Not long after, the Vallejo line was purportedly drawn to keep the grazing grounds of Mission Dolores’ cattle separate from those of the pueblo of San Francisco. The existence of this demarcation would be contested during the confusing debates and litigation 25 years later over land granted under Mexican rule. However, General Mariano G. Vallejo, commandant of the Presidio in 1834, would later attest to its validity in court. Under orders of Governor José Figueroa, the line was marked to commence:

“… from the little cove (caleta) to the east of the Fort, following the line drawn … to the beach, leaving to the north the Casa Mata and Fortress; thence following the shore of said beach to Point Lobos, on its southern part; thence following a right line to the summit of El Divisadero; continuing said line toward the east to La Punta del Rincon, including the Canutales and El Gentil; said line will terminate in the Bay of Mission Dolores, the estuary of which will form a natural boundary between the municipal jurisdiction of that Pueblo and of said Mission Dolores.”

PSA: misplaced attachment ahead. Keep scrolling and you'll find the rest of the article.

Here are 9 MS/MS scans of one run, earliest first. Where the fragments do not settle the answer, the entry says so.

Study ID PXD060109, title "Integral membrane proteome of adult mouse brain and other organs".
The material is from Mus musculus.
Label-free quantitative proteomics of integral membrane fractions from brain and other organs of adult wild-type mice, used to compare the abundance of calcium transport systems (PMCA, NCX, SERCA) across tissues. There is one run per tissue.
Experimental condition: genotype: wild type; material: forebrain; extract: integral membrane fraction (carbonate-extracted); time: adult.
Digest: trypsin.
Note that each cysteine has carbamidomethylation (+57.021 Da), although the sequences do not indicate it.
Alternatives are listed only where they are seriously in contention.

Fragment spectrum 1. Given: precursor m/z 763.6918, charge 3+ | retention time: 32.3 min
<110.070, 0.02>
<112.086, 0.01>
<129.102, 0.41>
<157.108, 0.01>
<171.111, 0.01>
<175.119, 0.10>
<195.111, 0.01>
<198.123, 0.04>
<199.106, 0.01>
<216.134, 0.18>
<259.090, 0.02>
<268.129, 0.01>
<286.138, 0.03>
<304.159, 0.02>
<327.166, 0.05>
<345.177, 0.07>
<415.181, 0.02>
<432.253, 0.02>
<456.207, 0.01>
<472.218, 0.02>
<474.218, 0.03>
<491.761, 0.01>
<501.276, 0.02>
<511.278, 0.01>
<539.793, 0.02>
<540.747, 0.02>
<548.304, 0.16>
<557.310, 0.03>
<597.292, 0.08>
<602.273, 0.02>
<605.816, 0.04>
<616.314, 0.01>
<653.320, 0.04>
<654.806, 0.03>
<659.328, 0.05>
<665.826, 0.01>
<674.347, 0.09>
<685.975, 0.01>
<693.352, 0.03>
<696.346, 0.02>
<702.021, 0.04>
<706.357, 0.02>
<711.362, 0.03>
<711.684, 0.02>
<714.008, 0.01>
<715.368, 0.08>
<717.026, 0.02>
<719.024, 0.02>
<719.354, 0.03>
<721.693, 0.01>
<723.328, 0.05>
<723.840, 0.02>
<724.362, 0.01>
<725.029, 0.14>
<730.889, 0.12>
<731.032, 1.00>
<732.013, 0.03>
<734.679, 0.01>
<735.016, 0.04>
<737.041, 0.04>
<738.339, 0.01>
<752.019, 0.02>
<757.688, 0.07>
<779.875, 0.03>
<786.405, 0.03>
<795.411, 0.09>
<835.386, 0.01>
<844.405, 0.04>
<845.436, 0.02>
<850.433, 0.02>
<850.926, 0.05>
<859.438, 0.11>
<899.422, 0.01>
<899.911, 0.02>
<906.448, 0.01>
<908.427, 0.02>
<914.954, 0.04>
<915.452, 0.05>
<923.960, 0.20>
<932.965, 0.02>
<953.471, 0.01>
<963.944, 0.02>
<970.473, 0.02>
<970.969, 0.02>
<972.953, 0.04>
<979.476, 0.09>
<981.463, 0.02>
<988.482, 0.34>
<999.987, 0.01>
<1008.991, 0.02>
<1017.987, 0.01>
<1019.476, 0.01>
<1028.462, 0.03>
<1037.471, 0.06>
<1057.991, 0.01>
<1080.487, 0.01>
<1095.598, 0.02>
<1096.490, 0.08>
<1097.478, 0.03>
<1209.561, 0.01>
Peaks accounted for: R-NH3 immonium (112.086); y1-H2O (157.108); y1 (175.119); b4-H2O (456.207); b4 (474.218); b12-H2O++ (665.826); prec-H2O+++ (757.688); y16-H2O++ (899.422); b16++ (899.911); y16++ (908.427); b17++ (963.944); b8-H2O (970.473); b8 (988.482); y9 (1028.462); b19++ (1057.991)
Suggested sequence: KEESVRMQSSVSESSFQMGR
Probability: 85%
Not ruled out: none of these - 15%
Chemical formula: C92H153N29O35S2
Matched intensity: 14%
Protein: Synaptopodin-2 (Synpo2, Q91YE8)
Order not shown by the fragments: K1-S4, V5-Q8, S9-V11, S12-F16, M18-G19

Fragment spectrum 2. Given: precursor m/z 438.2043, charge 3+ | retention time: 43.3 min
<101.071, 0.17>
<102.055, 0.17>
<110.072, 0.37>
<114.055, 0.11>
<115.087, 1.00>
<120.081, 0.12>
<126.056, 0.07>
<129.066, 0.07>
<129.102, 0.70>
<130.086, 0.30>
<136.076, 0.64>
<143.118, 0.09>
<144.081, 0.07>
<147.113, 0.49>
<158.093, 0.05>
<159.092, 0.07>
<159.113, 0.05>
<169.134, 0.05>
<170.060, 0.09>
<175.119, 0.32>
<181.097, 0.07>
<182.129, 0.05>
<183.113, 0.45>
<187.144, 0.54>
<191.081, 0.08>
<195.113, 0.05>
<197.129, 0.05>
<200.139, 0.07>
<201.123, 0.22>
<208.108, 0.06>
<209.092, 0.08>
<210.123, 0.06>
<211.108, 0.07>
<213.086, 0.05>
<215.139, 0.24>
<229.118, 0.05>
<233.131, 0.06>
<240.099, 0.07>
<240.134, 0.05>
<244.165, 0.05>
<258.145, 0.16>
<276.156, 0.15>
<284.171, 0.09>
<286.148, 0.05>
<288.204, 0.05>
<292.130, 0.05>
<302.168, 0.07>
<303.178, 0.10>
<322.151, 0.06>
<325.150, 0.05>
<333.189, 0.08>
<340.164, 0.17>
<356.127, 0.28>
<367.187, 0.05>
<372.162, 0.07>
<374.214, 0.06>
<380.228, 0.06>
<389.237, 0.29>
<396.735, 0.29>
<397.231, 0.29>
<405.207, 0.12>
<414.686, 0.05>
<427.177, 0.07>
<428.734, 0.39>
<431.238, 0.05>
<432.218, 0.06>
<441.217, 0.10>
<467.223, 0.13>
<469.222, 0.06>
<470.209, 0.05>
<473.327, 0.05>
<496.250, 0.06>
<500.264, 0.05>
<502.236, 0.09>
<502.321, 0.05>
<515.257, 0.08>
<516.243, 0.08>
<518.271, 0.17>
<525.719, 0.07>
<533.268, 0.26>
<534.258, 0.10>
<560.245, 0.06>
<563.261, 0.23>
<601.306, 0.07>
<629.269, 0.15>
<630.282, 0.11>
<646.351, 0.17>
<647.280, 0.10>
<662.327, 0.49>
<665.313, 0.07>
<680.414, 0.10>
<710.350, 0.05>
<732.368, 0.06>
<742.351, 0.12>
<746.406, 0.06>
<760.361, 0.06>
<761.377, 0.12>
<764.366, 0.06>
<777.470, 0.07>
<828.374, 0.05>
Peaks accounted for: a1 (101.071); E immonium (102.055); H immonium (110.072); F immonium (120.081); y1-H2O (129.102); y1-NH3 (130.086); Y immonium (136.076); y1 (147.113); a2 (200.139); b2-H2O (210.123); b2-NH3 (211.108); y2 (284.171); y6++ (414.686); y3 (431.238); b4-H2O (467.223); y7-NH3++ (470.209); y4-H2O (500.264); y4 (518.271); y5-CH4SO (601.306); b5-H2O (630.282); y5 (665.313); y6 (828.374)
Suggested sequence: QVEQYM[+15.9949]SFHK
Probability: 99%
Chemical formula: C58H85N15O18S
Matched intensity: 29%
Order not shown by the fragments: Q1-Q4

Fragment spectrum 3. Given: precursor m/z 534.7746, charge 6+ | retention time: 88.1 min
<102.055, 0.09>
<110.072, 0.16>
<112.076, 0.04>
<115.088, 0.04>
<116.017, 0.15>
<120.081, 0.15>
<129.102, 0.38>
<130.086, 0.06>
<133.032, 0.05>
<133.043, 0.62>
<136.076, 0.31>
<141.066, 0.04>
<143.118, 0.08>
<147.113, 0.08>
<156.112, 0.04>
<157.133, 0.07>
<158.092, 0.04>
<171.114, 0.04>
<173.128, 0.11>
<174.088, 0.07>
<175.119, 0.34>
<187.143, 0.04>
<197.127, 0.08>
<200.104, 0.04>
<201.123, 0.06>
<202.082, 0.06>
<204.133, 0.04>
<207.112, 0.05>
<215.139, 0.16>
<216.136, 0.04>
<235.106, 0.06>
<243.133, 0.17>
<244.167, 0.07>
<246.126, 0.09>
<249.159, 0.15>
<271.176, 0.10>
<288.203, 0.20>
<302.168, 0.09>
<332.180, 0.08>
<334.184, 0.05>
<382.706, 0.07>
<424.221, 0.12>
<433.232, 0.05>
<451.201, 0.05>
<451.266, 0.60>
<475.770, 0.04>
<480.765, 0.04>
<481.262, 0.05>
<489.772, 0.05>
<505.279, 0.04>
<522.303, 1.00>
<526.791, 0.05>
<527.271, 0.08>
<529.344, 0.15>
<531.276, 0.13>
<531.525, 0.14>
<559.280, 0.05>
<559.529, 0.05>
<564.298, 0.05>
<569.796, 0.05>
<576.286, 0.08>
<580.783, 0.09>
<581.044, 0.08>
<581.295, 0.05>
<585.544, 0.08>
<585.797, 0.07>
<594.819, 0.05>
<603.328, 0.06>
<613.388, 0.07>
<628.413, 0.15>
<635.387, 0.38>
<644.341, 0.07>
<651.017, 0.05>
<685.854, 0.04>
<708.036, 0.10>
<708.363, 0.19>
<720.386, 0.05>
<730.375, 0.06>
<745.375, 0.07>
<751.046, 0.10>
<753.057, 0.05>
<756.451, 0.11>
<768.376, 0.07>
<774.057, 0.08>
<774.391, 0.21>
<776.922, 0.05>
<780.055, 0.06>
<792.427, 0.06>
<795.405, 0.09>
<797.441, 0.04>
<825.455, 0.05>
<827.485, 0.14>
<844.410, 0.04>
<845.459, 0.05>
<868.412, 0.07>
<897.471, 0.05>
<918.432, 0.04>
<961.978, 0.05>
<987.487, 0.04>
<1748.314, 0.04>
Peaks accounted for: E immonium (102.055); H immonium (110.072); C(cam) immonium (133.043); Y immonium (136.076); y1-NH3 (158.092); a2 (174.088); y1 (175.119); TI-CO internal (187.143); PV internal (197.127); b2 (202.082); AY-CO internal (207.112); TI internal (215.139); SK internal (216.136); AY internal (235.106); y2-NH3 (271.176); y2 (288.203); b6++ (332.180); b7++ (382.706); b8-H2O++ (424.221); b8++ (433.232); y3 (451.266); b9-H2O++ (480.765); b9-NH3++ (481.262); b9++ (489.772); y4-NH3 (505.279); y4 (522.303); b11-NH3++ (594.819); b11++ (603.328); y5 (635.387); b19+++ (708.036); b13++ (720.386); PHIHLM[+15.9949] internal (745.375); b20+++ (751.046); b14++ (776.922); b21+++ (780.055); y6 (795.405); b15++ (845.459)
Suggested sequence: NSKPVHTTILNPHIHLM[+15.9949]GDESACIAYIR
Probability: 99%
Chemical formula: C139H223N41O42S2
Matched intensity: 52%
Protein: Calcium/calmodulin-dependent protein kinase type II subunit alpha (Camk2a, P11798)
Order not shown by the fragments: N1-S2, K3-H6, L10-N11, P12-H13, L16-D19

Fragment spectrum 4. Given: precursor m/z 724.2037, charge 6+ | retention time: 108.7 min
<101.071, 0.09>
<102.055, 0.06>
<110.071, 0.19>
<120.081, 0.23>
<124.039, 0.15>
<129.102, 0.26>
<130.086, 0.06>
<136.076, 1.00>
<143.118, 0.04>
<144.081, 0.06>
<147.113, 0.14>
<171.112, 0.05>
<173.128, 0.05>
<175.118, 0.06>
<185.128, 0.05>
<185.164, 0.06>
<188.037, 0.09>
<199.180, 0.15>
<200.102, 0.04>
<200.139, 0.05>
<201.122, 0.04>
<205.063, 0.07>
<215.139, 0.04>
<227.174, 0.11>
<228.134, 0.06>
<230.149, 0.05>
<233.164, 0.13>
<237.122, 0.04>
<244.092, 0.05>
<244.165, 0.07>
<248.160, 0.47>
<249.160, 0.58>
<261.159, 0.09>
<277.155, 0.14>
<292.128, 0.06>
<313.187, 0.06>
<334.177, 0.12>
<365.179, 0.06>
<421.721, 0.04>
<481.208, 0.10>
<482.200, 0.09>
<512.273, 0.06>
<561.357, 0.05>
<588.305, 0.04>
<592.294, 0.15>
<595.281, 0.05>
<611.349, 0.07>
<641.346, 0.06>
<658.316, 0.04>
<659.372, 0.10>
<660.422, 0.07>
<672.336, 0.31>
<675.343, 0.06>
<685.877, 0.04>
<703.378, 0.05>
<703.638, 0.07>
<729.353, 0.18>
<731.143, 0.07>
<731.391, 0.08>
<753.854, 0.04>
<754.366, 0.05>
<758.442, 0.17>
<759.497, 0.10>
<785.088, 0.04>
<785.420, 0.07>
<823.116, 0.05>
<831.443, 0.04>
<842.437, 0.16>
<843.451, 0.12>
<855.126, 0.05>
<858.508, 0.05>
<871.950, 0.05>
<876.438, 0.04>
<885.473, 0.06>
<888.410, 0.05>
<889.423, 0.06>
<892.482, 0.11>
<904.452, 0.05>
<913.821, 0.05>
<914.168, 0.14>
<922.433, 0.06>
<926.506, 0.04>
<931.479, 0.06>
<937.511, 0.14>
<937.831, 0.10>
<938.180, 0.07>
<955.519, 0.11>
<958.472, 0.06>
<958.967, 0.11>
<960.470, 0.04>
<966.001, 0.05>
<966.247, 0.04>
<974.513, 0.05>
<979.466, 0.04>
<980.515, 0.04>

Using a modern day image of San Francisco from Google Earth, the shaded area depicts an approximation of the Vallejo line that was to keep the cows of Mission Dolores and the Pueblo of San Francisco separated.

This area appears to entail land from the north shores of the peninsula inclusive of the Presidio and its casemate (Casa Mata) for storage of gunpowder, westward then southward to Point Lobos, then southeasterly back across the peninsula to what was formerly known as Steamboat Point, just south of Rincon Hill (at today’s 4th and Berry Streets). El Divisadero literally means “division” and was the original name for Lone Mountain that still straddles today’s Turk Street between Masonic Avenue and Stanyan Street. Canutales refers to the marshes along Mission Bay. It is not yet clear what El Gentil referred to.*